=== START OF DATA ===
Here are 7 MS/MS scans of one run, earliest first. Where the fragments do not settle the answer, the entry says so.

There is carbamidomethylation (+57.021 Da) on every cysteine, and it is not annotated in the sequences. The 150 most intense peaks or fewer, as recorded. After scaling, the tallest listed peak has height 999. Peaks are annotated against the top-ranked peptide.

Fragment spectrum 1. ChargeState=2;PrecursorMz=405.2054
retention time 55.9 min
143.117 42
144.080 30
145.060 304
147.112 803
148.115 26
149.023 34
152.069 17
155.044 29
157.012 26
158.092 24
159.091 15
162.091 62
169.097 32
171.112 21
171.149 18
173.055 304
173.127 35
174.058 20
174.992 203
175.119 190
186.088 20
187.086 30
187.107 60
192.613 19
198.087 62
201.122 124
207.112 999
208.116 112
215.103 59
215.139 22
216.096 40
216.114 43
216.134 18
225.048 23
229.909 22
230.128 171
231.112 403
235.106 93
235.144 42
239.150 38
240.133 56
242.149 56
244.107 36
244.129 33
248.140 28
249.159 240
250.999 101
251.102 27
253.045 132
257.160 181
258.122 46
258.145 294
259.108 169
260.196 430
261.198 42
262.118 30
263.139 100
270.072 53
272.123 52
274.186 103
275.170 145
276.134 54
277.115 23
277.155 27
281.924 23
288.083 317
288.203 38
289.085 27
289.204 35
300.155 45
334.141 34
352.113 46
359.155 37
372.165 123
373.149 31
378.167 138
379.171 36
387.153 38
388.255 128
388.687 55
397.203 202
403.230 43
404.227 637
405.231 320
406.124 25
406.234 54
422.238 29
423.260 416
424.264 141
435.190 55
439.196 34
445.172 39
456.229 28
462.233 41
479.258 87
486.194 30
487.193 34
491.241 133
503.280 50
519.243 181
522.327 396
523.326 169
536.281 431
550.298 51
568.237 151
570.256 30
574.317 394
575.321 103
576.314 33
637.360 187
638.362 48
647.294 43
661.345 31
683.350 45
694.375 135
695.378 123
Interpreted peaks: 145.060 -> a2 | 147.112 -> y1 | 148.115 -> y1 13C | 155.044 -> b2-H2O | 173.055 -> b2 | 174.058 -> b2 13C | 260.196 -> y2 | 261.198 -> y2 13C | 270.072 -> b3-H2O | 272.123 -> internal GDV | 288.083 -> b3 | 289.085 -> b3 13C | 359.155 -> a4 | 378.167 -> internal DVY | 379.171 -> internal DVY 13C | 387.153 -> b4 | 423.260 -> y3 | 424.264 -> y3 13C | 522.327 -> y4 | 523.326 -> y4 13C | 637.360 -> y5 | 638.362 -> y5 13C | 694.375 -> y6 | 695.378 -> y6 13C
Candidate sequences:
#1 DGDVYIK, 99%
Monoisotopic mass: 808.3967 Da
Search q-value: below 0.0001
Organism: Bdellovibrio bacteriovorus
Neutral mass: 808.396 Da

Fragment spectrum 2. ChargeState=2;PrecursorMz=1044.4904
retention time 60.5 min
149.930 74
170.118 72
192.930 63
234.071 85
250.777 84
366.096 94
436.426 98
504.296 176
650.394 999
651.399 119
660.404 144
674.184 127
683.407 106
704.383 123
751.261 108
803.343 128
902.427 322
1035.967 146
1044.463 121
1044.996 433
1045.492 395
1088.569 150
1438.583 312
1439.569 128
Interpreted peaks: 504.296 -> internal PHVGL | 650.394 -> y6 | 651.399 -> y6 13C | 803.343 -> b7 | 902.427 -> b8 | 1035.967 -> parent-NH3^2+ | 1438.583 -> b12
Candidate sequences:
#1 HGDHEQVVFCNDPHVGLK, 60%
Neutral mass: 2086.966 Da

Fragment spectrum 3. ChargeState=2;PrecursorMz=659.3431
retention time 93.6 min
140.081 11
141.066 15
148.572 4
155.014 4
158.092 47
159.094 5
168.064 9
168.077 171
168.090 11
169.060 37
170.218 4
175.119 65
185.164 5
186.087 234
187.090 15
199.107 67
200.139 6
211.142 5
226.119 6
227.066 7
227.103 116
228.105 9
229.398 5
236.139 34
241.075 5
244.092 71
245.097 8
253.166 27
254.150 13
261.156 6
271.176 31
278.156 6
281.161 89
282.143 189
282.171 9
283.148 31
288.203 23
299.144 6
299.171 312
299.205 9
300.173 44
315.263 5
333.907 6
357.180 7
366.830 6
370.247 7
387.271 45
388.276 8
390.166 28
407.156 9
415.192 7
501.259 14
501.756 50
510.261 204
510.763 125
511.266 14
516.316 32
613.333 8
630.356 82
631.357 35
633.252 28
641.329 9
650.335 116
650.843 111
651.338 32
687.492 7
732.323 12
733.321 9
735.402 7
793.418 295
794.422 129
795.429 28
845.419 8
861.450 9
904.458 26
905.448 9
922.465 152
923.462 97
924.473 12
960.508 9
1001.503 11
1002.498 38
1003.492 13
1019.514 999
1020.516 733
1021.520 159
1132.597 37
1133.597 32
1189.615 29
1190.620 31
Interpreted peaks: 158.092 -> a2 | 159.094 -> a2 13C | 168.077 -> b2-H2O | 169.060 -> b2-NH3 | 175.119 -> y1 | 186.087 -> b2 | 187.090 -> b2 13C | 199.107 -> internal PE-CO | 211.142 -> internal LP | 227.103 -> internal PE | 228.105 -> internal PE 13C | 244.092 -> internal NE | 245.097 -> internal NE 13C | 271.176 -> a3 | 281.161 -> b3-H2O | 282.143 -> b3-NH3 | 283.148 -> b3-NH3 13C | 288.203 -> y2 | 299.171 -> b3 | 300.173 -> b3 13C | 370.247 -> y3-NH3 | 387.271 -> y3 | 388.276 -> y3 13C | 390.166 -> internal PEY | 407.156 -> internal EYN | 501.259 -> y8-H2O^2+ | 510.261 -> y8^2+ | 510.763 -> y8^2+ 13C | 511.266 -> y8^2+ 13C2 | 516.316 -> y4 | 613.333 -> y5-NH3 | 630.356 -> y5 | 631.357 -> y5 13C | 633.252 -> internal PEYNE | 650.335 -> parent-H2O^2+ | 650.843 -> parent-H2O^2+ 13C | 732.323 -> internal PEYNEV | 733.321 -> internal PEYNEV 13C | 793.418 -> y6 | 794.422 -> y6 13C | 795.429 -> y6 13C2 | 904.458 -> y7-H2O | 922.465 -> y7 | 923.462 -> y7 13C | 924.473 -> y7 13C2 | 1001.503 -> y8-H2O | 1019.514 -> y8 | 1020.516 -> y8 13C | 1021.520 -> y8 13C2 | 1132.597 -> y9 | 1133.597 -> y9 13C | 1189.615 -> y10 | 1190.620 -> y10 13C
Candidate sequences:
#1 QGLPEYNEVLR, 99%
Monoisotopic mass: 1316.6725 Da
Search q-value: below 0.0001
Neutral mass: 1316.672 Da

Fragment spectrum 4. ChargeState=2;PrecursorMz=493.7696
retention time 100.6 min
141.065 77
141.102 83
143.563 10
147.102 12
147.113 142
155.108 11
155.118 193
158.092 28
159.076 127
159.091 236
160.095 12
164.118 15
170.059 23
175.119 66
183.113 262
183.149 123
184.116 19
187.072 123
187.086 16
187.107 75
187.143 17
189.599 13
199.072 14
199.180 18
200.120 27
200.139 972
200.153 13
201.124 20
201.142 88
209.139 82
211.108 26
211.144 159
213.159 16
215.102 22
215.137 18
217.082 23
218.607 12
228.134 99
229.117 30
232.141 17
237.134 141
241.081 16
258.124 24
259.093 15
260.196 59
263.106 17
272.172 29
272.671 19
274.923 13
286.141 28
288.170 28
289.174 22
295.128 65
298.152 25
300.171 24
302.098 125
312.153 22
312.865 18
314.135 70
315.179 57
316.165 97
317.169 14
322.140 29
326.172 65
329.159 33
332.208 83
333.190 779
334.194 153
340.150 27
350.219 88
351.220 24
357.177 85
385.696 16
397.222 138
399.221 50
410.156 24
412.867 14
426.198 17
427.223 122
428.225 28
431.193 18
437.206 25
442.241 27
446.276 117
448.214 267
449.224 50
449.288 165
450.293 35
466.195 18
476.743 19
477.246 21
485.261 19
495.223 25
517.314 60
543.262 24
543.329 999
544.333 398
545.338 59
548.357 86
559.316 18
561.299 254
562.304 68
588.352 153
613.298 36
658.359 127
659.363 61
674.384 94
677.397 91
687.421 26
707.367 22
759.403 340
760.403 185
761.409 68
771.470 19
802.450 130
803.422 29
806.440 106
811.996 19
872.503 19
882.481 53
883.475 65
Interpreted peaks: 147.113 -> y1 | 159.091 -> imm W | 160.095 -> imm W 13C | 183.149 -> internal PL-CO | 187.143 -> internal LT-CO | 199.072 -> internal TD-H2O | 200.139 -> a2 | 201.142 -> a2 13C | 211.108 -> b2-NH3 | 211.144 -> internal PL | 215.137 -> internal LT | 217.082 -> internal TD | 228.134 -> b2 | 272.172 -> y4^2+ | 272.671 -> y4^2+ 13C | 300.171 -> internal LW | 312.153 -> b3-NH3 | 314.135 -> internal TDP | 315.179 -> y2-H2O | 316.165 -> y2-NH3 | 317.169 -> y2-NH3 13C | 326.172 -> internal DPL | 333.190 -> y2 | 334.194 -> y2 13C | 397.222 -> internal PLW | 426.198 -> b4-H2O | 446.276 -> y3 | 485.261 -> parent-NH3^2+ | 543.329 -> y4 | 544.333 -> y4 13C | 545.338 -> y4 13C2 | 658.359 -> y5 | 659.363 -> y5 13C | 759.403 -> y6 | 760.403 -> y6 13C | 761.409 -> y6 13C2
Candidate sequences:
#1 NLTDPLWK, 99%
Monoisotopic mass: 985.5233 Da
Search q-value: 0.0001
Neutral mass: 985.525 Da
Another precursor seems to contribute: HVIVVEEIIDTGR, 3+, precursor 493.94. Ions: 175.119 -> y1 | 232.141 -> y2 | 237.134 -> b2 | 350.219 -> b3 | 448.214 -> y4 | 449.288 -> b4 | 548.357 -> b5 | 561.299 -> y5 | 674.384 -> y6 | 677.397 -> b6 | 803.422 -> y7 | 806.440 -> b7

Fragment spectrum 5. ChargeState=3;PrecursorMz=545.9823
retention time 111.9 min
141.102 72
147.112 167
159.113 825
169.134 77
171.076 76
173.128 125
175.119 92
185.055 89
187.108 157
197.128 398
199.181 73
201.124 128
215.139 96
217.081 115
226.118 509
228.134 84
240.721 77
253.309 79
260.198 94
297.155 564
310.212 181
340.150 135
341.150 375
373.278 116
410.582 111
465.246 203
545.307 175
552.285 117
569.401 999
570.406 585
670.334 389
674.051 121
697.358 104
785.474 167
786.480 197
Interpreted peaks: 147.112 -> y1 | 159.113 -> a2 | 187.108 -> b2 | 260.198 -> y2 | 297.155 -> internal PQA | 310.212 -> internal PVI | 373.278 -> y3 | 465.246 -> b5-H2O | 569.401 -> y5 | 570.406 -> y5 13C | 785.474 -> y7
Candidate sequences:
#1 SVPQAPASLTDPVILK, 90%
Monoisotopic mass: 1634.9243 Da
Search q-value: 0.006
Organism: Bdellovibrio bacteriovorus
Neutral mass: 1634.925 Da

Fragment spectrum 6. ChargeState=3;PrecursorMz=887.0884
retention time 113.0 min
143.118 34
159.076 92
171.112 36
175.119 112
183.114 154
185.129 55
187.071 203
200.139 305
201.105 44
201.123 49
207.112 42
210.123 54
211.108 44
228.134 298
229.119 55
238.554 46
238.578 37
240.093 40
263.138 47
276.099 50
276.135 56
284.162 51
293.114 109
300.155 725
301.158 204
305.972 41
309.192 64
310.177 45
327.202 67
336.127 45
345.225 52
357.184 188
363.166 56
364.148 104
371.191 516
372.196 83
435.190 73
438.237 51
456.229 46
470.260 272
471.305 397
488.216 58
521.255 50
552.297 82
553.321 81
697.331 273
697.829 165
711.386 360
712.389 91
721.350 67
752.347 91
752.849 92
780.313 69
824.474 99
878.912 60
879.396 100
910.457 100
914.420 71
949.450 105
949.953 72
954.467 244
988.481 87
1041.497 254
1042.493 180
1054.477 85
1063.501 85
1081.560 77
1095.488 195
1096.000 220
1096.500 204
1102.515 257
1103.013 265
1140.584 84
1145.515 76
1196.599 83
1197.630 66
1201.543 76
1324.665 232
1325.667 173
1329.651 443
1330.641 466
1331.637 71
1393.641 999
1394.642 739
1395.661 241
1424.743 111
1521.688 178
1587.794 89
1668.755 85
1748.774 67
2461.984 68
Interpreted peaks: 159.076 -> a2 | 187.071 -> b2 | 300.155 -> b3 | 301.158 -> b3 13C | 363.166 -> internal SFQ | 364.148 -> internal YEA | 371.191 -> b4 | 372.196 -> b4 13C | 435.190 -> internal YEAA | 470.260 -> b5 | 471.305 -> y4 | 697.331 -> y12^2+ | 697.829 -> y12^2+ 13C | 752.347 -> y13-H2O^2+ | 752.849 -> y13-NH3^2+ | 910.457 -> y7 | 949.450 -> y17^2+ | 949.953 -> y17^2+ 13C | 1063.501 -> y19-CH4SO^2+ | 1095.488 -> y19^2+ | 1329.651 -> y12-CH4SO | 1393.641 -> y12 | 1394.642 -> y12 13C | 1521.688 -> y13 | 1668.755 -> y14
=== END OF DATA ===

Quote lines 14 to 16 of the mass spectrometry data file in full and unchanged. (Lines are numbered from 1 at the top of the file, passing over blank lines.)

158.092 24
159.091 15
162.091 62